I have a question about smells. Say I have a crime scene that was a month old. No body, but blood is found on a mattress, blood from a miscarriage. Would there still be a decomposing smell? Does blood decompose? If it does, would it still smell, after a month in a locked up house with no ventilation?

    Probably a dumb question,

  6. There are never any dumb questions Kim! (just dumb lawyers who ask them…ba dum bum!) Apologies to my lawyer friends and family out there but she served it up! When you consider smells in a crime scene there are two considerations. First is the source of the smell you’re interested in. In your example it is blood and fluids discharged from a miscariage in a mattress. After a month the fluids would be dried and there will likely be no detectable odor in the room. If you were to put your nose to it you’d smell the dried blood or other fluids/stains on the mattress (which leads into the second consideration). All odors are competing against eachother in any environment. If there is animal excrement on the floor or the carpeting is stained with urine (this comes standard with some apartments in the cities I’ve worked) then you may be overwhelmed by those odors. There are dozens of examples I could give you but think about what, if anything, may be going on in your crime scene and try to imagine if that would create an odor.
    Blood does “decompose” but not in the way you might imagine (as in human decomposition). Cellular structures can break down under high heat, exposure to UV light (strong sun light coming through a window for example), or environmental conditions (water, animal activity, etc). The mattress will absorb blood so even if the blood cells on the surface are damaged or contaminated you will probably find useful blood (DNA) seeped to a lower position. This depends on the volume of blood however and if any other absorbant (like towels or sheets) were also used.
    Hope that helps. Tom

  7. Great site, Tom! Having worked in Hollywood for fifteen years, and being a novelist for twenty-five, I can attest to your observation that many writers just don’t do research. In fact, many rely on movies and books they’ve seen and read as their research. I’m overjoyed to have found your site.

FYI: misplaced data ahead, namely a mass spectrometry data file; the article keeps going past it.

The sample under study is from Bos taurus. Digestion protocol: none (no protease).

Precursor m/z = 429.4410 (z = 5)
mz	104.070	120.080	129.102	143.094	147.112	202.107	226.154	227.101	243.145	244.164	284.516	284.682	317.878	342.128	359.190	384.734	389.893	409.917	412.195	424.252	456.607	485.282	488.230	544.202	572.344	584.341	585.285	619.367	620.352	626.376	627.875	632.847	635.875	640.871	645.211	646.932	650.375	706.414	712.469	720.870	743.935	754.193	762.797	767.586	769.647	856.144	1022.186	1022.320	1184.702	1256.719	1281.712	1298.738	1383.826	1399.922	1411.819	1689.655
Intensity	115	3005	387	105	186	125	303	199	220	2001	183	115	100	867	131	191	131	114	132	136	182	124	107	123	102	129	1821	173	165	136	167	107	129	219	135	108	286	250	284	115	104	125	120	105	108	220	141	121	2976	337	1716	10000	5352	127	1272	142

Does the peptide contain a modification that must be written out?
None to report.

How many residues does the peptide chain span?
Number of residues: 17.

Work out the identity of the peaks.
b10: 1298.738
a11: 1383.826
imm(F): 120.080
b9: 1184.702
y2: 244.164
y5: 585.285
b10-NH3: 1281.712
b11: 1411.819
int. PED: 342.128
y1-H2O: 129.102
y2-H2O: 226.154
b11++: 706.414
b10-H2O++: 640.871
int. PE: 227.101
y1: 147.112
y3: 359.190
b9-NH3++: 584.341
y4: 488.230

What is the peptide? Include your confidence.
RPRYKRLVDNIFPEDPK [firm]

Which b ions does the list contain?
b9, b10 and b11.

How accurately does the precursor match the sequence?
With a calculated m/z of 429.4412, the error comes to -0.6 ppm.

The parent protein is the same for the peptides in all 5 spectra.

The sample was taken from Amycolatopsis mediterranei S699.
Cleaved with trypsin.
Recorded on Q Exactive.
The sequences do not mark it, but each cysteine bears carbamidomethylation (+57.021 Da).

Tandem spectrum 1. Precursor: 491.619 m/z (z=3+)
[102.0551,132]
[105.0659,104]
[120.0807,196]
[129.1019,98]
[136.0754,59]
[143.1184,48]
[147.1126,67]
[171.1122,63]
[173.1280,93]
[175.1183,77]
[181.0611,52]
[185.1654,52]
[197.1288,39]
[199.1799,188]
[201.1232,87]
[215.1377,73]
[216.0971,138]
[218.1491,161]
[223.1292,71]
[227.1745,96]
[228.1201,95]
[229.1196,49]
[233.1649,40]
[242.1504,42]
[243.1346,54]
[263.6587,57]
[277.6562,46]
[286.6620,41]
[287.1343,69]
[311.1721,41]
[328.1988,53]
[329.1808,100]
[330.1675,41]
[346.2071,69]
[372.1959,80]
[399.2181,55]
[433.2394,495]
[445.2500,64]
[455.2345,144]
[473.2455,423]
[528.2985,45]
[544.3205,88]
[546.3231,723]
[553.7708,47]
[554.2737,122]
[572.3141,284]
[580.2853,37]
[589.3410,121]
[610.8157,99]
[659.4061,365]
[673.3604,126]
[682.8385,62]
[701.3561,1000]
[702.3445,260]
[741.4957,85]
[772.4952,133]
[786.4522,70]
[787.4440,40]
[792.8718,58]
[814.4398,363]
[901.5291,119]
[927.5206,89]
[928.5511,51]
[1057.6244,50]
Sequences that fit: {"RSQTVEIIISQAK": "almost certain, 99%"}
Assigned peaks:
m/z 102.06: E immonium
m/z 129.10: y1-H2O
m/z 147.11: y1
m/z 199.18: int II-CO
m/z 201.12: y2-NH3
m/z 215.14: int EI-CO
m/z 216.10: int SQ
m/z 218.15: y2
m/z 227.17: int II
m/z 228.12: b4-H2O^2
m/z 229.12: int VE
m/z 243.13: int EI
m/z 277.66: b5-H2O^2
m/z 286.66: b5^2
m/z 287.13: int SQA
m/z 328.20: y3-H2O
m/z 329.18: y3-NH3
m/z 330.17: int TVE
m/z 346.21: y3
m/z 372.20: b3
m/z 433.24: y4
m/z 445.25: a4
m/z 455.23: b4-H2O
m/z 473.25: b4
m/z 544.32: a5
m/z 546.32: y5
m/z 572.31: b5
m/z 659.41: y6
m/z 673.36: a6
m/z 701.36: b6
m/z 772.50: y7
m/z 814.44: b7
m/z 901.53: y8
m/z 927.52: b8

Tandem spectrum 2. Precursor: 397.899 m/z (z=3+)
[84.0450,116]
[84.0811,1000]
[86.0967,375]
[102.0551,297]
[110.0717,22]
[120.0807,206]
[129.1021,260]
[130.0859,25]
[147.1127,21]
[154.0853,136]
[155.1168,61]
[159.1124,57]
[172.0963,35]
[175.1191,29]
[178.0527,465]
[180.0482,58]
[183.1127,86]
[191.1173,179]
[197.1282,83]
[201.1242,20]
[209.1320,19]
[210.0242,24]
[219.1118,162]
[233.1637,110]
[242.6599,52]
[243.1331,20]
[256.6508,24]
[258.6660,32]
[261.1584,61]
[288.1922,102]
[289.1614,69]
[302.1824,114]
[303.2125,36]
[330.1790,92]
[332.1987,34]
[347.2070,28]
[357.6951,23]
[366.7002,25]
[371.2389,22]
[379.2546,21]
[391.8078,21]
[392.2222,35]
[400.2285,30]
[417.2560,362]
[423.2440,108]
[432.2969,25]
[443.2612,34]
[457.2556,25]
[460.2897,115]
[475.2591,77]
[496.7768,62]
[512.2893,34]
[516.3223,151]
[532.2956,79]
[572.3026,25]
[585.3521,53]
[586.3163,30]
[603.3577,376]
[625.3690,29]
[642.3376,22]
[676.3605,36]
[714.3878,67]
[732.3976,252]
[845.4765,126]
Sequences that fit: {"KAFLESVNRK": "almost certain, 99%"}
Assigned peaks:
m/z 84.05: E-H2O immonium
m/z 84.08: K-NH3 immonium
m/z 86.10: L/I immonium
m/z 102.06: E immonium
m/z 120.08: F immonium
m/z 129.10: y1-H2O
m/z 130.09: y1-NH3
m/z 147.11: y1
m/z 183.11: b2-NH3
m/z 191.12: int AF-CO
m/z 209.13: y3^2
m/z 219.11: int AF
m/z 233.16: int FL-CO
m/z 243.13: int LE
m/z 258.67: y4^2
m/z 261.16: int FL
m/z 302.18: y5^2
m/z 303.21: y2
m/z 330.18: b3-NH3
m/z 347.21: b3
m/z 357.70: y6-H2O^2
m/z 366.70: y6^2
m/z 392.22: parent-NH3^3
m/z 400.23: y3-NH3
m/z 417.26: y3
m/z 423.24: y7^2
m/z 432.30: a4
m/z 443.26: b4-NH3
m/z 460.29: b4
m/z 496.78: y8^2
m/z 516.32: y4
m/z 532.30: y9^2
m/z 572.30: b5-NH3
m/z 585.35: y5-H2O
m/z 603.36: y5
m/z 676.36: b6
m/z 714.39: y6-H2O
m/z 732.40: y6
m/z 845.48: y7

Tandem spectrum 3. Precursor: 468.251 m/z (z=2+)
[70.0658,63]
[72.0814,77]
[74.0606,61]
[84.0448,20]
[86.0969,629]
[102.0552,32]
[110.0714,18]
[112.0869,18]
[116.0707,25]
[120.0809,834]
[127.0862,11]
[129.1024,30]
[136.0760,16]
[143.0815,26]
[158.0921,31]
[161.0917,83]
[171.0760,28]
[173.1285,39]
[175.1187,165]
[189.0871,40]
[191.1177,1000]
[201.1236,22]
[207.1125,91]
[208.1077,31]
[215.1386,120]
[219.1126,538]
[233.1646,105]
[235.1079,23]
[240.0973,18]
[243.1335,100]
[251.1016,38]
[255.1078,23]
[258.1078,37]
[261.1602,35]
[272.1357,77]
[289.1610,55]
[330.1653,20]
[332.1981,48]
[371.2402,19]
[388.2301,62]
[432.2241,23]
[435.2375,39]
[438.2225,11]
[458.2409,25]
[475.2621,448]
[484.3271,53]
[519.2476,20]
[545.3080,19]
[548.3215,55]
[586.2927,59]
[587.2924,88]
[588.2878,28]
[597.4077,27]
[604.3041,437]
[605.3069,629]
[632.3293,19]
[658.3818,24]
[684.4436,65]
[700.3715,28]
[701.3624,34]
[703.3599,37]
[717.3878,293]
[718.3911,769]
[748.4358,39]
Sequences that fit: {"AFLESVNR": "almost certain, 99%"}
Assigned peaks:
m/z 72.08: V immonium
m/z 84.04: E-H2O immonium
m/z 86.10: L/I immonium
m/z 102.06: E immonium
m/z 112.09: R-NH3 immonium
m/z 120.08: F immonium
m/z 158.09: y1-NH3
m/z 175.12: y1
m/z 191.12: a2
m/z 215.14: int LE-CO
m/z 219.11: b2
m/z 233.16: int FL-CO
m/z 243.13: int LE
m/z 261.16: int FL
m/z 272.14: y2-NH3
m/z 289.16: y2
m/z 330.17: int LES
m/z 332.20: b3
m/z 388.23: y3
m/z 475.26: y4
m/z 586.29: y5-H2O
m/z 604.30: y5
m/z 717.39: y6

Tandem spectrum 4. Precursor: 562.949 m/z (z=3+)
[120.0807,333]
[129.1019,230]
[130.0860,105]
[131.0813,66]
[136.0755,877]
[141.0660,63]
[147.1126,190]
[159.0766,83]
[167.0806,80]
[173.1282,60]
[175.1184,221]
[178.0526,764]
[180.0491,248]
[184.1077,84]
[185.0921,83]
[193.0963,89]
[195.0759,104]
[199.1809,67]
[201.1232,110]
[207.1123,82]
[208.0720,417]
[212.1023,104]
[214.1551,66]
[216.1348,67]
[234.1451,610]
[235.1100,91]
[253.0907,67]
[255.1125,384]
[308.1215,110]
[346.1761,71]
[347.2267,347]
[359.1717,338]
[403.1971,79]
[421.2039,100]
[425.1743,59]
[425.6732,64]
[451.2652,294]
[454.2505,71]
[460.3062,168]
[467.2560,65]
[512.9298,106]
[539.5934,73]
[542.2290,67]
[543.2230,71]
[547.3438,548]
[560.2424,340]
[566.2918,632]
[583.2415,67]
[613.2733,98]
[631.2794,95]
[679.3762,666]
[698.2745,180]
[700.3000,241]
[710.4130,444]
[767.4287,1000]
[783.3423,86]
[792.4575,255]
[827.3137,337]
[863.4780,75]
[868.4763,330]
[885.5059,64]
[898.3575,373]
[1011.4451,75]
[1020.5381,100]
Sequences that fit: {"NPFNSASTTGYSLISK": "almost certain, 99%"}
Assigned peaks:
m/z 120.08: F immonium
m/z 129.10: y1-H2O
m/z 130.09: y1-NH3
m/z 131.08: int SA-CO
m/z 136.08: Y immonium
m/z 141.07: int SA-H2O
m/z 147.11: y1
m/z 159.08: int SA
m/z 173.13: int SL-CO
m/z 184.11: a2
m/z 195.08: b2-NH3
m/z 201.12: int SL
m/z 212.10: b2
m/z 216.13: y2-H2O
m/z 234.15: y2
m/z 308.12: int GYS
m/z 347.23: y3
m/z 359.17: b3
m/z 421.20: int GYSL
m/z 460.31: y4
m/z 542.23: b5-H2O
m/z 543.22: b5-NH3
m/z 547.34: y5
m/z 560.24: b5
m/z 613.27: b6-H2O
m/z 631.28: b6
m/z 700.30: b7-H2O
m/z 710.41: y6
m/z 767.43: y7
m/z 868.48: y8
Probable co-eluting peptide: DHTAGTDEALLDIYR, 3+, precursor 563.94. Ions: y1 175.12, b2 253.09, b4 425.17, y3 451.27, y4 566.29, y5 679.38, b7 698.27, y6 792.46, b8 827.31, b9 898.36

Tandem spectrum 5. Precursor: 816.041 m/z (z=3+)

I do have a question. I’ve shot many types of gun in the past and (especially in a closed environment), smoke does hang in the air for a while. What causes that, and what am I smelling (and tasting)?

  8. Thank you for the nice comments Stuart, I’ll bet you’ve had a very interesting career. I don’t want this to sound too simple but there are basically two tyopes of modern gunpowder used in the marketplace. One is black powder that you would use with modern and traditional muzzleloaders. Those weapons produce a lot of smoke (think civil war re-enactment) and aside from the propellants there is a sulfur component as well. Most modern firearms using centerfire or rimfire cartridges use a smokeless powder. There are now synthetic powders on the market too but I don’t want to get too crazy here. When a gun is fired there is obviously an explosive release of gasses under pressure and it is the propellants (varies by manufacturer, age, type of cartridge, etc), the antimony, lead, barrium, taggants, even copper that can be imparted into the air. That is what you are smelling and tasting although I’m not aware of anyone doing scent research (the way that has become fashinable in decomposition studies) on what components are the most detectible to the average person. You’re still smelling the combustion, it is just that the specific compound Cordite is not one of them. Does that make sense?